As the wheels touched down at Ben Gurion Airport in Tel Aviv, Israel, the real adventure began: the opportunity to participate in the Echoes & Reflections Advanced Seminar for Educators at Yad Vashem in Jerusalem. Israel is about as different as it gets compared to my ranching community in the rolling Sandhills of rural Nebraska; and even though I have traveled quite a bit, this part of the world was totally new to me. On the outside I tried to keep my demeanor calm, however, on the inside my heart and mind were thrilled…and a little nervous. This is what happens when we allow ourselves to say yes to adventure. Take the leap. Teaching became even more enjoyable for me when I figured out that I could mesh my profession with my passions. Not only do these kinds of opportunities enhance my school and community, but these experiences also elevate my humanity and how I interact with the world.
What did I learn?
- During the intense 10-day seminar my mind encountered a not-so-little shift in how I approach the Holocaust with my students. I am the only English teacher at my school in rural Nebraska, so I have the unique opportunity to build my Holocaust units year upon year. The seminar at Yad Vashem made it clear to me that I have room for improvement. Living in a community with no Jewish people, one of the reasons I wanted to attend this seminar was to gain a better understanding of Jewish culture, traditions, history, and perspectives. My pen actually ran out of ink because of all the notes I took! Now that I have increased knowledge about Jewish life, and with the help of Echoes & Reflections, I can better pass on what I’ve learned to my students in a responsible way, using heavily vetted resources and personal testimony. This upcoming school year I will be using several lesson plans from Echoes & Reflections, particularly Unit 1. Studying the Holocaust, Lesson 2: Prewar Jewish Life.
- English teachers are known to be sticklers about word choice, and during one of the sessions, I was reminded about how the precision of language is vitally important when we teach about the Holocaust. For example, terms such as the “Final Solution” and extermination camps are perpetrator language, so educators must use caution when using these words with students. Words matter. As we continue to witness a rise in Holocaust denial and distortion, it is more important than ever to educate ourselves on appropriate and precise language when speaking about the Holocaust to our students and community members.
- One particularly powerful day was our trek to the Garden of the Righteous Among the Nations. I have a very personal connection to a Holocaust survivor who was saved by someone bestowed with this honor: a non-Jew who put himself and his family at mortal risk to save Jews during the Holocaust and received no compensation. I was three years old when I first met a Holocaust survivor named Sally, and through the years I have told Sally’s story and she has done numerous video chats with my students. Sally and her family were saved by Stanislaw Grocholski, who hid 15 people in his attic in rural Poland for two years. Stanislaw was named a Righteous and it was important for me to find his name in the Garden. While our group was in the Garden, Sheryl Ochayon, Project Director at Yad Vashem for Echoes & Reflections and one of our leaders, asked if I would tell Stanislaw’s story. After I finished, Sheryl said, “Megan, you know the story well, but there’s one thing you don’t know. Sally is my aunt. My mother was in that attic, too.” Immediately I was crying. Sheryl was crying. Our cohort was crying. It was an incredible moment that will stay with me for a lifetime. Sheryl said that some members of her family often wonder why she chose her job, and she said, “This is exactly why I do what I do. Megan lives in the middle of Nebraska in a town of 150 people with no Jewish community. And yet, each and every year she tells my family’s story and the story of Stanislaw.” I think about all of the people connected to the Holocaust and on that day, in that space, two people from different parts of the world, created a bond. Yad Vashem highlights the importance of giving victims and survivors their faces and names back. We need to hear their voices and see them as full people: before, during, and after the Holocaust.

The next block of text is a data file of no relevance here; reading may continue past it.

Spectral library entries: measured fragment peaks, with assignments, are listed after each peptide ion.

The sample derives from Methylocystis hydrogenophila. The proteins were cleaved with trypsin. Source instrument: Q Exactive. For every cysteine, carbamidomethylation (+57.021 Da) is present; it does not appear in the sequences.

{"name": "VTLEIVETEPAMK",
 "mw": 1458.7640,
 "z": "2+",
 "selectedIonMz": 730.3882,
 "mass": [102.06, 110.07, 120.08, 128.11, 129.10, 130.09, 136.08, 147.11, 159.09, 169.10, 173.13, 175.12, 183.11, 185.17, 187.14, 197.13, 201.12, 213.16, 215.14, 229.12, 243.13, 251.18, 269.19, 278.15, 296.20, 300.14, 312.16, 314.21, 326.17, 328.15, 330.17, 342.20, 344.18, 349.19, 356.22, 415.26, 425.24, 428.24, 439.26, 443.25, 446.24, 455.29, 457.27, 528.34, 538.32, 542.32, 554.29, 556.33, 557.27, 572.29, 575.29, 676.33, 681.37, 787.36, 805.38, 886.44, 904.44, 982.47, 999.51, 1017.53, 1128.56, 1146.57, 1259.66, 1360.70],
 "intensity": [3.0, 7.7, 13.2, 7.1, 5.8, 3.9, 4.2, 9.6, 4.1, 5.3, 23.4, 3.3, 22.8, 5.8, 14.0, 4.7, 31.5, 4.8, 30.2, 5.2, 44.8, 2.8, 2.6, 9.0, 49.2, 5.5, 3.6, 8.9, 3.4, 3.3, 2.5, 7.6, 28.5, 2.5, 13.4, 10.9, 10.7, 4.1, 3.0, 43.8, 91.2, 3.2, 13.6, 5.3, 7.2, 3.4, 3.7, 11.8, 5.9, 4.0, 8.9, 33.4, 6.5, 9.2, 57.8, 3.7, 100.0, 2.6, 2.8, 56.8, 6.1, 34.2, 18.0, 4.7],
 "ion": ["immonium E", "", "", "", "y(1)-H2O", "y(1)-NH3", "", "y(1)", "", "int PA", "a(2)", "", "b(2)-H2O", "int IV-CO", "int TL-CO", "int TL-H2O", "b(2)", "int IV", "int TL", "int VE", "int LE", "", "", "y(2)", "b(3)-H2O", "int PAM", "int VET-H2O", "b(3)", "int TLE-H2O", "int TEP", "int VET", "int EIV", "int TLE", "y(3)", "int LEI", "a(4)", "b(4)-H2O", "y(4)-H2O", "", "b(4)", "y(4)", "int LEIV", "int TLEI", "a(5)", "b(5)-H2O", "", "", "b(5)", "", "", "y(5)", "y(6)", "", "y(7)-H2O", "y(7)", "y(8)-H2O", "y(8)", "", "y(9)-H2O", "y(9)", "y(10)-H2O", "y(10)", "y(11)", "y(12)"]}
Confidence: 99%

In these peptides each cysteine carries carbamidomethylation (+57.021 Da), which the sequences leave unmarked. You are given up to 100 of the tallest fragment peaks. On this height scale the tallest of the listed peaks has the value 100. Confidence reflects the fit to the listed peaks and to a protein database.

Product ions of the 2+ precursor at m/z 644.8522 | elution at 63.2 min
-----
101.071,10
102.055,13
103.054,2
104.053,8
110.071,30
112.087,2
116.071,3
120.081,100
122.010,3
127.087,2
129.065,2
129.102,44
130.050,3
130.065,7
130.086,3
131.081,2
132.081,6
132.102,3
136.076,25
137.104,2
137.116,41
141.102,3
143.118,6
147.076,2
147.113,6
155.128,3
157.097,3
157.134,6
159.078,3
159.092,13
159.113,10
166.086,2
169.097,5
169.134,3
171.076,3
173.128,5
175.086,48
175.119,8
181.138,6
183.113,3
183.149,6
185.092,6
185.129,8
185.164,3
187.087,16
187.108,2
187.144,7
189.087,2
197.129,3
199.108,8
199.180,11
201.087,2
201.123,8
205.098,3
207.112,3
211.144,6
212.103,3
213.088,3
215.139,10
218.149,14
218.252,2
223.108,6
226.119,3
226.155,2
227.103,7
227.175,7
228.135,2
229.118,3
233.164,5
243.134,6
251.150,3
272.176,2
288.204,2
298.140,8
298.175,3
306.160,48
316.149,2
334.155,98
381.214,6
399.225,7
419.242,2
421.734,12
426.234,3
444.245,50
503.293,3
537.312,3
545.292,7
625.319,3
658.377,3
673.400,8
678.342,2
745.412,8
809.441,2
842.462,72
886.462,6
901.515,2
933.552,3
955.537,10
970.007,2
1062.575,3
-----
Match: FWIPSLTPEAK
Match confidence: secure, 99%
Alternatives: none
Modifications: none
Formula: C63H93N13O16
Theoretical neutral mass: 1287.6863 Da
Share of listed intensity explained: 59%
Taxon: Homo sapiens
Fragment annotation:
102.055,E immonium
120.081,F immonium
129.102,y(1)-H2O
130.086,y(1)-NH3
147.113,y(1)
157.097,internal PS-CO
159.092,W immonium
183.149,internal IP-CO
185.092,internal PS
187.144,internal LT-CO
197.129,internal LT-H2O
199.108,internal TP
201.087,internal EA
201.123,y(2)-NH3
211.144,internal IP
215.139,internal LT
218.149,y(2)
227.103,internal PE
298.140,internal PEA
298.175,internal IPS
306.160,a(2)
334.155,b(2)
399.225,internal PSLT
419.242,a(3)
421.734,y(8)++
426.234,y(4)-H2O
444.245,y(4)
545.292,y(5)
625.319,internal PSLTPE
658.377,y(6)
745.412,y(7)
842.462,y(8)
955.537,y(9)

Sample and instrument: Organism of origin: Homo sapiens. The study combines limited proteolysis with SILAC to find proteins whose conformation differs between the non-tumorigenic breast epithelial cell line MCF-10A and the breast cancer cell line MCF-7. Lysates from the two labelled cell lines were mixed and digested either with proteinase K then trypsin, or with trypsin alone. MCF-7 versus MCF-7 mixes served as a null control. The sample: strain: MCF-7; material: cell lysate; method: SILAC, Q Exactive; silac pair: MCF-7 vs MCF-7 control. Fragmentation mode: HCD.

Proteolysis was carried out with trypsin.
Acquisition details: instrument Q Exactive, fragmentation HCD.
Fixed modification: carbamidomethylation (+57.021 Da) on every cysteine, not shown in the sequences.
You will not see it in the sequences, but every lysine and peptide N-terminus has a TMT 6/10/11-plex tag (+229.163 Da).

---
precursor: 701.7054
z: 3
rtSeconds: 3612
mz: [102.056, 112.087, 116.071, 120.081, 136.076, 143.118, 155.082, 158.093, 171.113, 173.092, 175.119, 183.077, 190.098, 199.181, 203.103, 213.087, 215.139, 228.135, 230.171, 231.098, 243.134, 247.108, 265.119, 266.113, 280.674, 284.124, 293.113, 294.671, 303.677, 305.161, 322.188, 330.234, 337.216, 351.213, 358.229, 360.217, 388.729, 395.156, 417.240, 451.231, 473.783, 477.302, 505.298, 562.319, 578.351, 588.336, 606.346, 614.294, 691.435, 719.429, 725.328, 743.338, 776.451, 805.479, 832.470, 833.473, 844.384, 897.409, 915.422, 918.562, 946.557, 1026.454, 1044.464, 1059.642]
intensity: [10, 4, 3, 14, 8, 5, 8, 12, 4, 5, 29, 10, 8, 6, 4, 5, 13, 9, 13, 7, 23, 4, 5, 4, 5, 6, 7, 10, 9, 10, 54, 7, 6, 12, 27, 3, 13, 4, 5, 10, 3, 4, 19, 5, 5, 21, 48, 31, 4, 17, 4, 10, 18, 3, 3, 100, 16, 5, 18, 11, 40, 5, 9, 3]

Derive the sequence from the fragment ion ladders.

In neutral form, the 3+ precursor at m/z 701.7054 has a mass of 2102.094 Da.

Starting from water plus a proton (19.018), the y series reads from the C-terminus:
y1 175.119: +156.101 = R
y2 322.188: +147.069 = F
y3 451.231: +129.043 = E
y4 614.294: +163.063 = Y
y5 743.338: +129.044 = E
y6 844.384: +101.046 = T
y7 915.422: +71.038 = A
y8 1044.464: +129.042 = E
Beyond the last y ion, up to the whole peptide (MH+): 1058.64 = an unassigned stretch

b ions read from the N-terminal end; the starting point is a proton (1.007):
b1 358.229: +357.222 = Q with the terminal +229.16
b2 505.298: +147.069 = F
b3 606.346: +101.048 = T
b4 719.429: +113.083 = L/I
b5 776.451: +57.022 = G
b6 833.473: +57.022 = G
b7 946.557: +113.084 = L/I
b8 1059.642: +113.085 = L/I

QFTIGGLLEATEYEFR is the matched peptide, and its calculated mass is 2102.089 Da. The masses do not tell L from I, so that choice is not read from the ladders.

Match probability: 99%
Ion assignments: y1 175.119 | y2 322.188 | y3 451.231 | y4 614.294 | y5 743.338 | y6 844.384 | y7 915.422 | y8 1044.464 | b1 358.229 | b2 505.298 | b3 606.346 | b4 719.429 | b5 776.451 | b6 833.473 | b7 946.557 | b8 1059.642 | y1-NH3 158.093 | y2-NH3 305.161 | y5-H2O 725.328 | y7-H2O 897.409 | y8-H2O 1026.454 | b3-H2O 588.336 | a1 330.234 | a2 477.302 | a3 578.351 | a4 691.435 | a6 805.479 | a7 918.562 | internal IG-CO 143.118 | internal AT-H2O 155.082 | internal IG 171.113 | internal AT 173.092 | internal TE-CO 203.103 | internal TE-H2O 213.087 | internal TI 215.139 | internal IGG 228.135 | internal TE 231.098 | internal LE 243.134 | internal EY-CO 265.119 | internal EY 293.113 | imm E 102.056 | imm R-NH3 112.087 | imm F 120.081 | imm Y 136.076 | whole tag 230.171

Megan Helberg & Sheryl Ochayon, Project Director at Yad Vashem for Echoes & Reflections
I am eager to share what I learned during my time at Yad Vashem, about the importance of learning from multiple perspectives, and how vital it was for me to learn about the Holocaust while physically being in Israel surrounded by Jewish life. My experience at the Echoes & Reflections seminar cannot be replicated anywhere else, and I am grateful to have Echoes & Reflections lesson plans to help me appropriately teach what I learned to my students. Something I have come to recognize is that just because my students are from a rural area, it does not mean they are any less eager to learn. They simply need an opportunity, and I can offer them this important learning experience.
With that said, teachers, this is your chance to make the leap. Apply for programs that will enhance you professionally and personally. Be the person that brings these learning opportunities to your students, no matter where they call home. Just think, next year you may be telling the story of when the wheels of your airplane touched down in Israel.
About the author: Megan Helberg lives and teaches English in rural Nebraska where she is surrounded by the rolling Sandhills. She is the 2020 Nebraska Teacher of the Year and passionate about traveling the world in order to bring back as much knowledge and love and opportunities as she can for her students.